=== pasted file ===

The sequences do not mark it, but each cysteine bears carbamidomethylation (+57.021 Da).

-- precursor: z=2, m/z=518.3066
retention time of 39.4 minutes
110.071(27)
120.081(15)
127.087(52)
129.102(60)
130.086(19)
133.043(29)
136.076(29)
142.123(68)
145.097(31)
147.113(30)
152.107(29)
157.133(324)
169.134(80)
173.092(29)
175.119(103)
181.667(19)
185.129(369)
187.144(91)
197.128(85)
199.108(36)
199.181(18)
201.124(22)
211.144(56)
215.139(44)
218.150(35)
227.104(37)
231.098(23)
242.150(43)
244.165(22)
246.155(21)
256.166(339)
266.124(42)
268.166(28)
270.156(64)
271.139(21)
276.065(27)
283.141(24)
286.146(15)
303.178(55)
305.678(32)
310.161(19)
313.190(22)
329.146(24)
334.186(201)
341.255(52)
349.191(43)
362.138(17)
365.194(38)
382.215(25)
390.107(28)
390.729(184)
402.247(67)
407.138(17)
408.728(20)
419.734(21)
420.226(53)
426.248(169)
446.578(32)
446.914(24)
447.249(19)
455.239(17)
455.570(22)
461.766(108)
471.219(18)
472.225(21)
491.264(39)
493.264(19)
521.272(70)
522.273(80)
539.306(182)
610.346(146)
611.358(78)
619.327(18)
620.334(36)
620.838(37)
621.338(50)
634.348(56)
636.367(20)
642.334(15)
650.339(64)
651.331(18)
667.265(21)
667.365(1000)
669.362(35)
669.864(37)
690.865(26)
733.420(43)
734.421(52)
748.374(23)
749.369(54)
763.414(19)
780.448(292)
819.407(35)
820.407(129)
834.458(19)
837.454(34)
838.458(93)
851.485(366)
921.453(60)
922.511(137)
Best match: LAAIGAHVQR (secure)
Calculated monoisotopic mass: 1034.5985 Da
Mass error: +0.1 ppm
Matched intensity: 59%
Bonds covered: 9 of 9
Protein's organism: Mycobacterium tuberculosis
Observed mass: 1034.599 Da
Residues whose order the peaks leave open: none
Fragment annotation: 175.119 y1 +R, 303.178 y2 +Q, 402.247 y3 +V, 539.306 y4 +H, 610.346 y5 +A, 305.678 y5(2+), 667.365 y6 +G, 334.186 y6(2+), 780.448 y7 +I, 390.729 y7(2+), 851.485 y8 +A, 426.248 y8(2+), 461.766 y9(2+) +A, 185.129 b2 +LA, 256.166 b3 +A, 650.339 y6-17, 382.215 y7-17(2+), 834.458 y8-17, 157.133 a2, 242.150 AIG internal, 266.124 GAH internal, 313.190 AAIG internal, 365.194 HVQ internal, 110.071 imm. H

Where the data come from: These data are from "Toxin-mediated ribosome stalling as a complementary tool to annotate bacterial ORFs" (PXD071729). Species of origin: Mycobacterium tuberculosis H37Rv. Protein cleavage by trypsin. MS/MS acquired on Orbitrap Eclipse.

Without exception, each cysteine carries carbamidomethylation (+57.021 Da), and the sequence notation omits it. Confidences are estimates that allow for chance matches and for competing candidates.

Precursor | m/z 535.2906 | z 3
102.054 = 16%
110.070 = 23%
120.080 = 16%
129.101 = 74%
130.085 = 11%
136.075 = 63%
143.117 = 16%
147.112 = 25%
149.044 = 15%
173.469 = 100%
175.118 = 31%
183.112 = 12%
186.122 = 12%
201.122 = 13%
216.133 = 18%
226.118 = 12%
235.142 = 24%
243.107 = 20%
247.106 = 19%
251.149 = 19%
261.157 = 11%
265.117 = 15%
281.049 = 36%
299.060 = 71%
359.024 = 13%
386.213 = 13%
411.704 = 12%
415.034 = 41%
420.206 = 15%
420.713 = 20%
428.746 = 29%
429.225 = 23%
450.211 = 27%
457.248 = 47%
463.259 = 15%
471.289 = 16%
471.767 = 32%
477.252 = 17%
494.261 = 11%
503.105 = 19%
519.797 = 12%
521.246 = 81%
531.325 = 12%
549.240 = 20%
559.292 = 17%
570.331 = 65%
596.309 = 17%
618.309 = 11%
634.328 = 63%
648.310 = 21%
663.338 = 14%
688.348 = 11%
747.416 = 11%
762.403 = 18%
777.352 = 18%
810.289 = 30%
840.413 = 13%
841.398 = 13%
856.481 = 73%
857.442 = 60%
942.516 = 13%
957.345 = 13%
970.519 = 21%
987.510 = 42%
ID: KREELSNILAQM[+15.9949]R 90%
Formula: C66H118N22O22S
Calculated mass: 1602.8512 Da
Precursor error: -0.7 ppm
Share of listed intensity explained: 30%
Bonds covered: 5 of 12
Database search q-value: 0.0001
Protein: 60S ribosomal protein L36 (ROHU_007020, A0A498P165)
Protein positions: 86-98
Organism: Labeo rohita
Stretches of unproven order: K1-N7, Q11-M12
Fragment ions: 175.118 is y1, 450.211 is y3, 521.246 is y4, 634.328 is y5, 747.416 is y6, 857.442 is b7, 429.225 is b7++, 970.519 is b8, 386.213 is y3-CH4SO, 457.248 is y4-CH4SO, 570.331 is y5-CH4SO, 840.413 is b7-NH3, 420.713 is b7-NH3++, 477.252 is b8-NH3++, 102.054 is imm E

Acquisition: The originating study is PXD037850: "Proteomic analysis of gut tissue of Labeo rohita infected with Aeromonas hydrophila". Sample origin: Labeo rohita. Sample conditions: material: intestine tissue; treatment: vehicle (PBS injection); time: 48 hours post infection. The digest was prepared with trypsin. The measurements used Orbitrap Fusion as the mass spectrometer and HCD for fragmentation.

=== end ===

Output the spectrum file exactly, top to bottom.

The sequences do not mark it, but each cysteine bears carbamidomethylation (+57.021 Da).

-- precursor: z=2, m/z=518.3066
retention time of 39.4 minutes
110.071(27)
120.081(15)
127.087(52)
129.102(60)
130.086(19)
133.043(29)
136.076(29)
142.123(68)
145.097(31)
147.113(30)
152.107(29)
157.133(324)
169.134(80)
173.092(29)
175.119(103)
181.667(19)
185.129(369)
187.144(91)
197.128(85)
199.108(36)
199.181(18)
201.124(22)
211.144(56)
215.139(44)
218.150(35)
227.104(37)
231.098(23)
242.150(43)
244.165(22)
246.155(21)
256.166(339)
266.124(42)
268.166(28)
270.156(64)
271.139(21)
276.065(27)
283.141(24)
286.146(15)
303.178(55)
305.678(32)
310.161(19)
313.190(22)
329.146(24)
334.186(201)
341.255(52)
349.191(43)
362.138(17)
365.194(38)
382.215(25)
390.107(28)
390.729(184)
402.247(67)
407.138(17)
408.728(20)
419.734(21)
420.226(53)
426.248(169)
446.578(32)
446.914(24)
447.249(19)
455.239(17)
455.570(22)
461.766(108)
471.219(18)
472.225(21)
491.264(39)
493.264(19)
521.272(70)
522.273(80)
539.306(182)
610.346(146)
611.358(78)
619.327(18)
620.334(36)
620.838(37)
621.338(50)
634.348(56)
636.367(20)
642.334(15)
650.339(64)
651.331(18)
667.265(21)
667.365(1000)
669.362(35)
669.864(37)
690.865(26)
733.420(43)
734.421(52)
748.374(23)
749.369(54)
763.414(19)
780.448(292)
819.407(35)
820.407(129)
834.458(19)
837.454(34)
838.458(93)
851.485(366)
921.453(60)
922.511(137)
Best match: LAAIGAHVQR (secure)
Calculated monoisotopic mass: 1034.5985 Da
Mass error: +0.1 ppm
Matched intensity: 59%
Bonds covered: 9 of 9
Protein's organism: Mycobacterium tuberculosis
Observed mass: 1034.599 Da
Residues whose order the peaks leave open: none
Fragment annotation: 175.119 y1 +R, 303.178 y2 +Q, 402.247 y3 +V, 539.306 y4 +H, 610.346 y5 +A, 305.678 y5(2+), 667.365 y6 +G, 334.186 y6(2+), 780.448 y7 +I, 390.729 y7(2+), 851.485 y8 +A, 426.248 y8(2+), 461.766 y9(2+) +A, 185.129 b2 +LA, 256.166 b3 +A, 650.339 y6-17, 382.215 y7-17(2+), 834.458 y8-17, 157.133 a2, 242.150 AIG internal, 266.124 GAH internal, 313.190 AAIG internal, 365.194 HVQ internal, 110.071 imm. H

Where the data come from: These data are from "Toxin-mediated ribosome stalling as a complementary tool to annotate bacterial ORFs" (PXD071729). Species of origin: Mycobacterium tuberculosis H37Rv. Protein cleavage by trypsin. MS/MS acquired on Orbitrap Eclipse.

Without exception, each cysteine carries carbamidomethylation (+57.021 Da), and the sequence notation omits it. Confidences are estimates that allow for chance matches and for competing candidates.

Precursor | m/z 535.2906 | z 3
102.054 = 16%
110.070 = 23%
120.080 = 16%
129.101 = 74%
130.085 = 11%
136.075 = 63%
143.117 = 16%
147.112 = 25%
149.044 = 15%
173.469 = 100%
175.118 = 31%
183.112 = 12%
186.122 = 12%
201.122 = 13%
216.133 = 18%
226.118 = 12%
235.142 = 24%
243.107 = 20%
247.106 = 19%
251.149 = 19%
261.157 = 11%
265.117 = 15%
281.049 = 36%
299.060 = 71%
359.024 = 13%
386.213 = 13%
411.704 = 12%
415.034 = 41%
420.206 = 15%
420.713 = 20%
428.746 = 29%
429.225 = 23%
450.211 = 27%
457.248 = 47%
463.259 = 15%
471.289 = 16%
471.767 = 32%
477.252 = 17%
494.261 = 11%
503.105 = 19%
519.797 = 12%
521.246 = 81%
531.325 = 12%
549.240 = 20%
559.292 = 17%
570.331 = 65%
596.309 = 17%
618.309 = 11%
634.328 = 63%
648.310 = 21%
663.338 = 14%
688.348 = 11%
747.416 = 11%
762.403 = 18%
777.352 = 18%
810.289 = 30%
840.413 = 13%
841.398 = 13%
856.481 = 73%
857.442 = 60%
942.516 = 13%
957.345 = 13%
970.519 = 21%
987.510 = 42%
ID: KREELSNILAQM[+15.9949]R 90%
Formula: C66H118N22O22S
Calculated mass: 1602.8512 Da
Precursor error: -0.7 ppm
Share of listed intensity explained: 30%
Bonds covered: 5 of 12
Database search q-value: 0.0001
Protein: 60S ribosomal protein L36 (ROHU_007020, A0A498P165)
Protein positions: 86-98
Organism: Labeo rohita
Stretches of unproven order: K1-N7, Q11-M12
Fragment ions: 175.118 is y1, 450.211 is y3, 521.246 is y4, 634.328 is y5, 747.416 is y6, 857.442 is b7, 429.225 is b7++, 970.519 is b8, 386.213 is y3-CH4SO, 457.248 is y4-CH4SO, 570.331 is y5-CH4SO, 840.413 is b7-NH3, 420.713 is b7-NH3++, 477.252 is b8-NH3++, 102.054 is imm E

Acquisition: The originating study is PXD037850: "Proteomic analysis of gut tissue of Labeo rohita infected with Aeromonas hydrophila". Sample origin: Labeo rohita. Sample conditions: material: intestine tissue; treatment: vehicle (PBS injection); time: 48 hours post infection. The digest was prepared with trypsin. The measurements used Orbitrap Fusion as the mass spectrometer and HCD for fragmentation.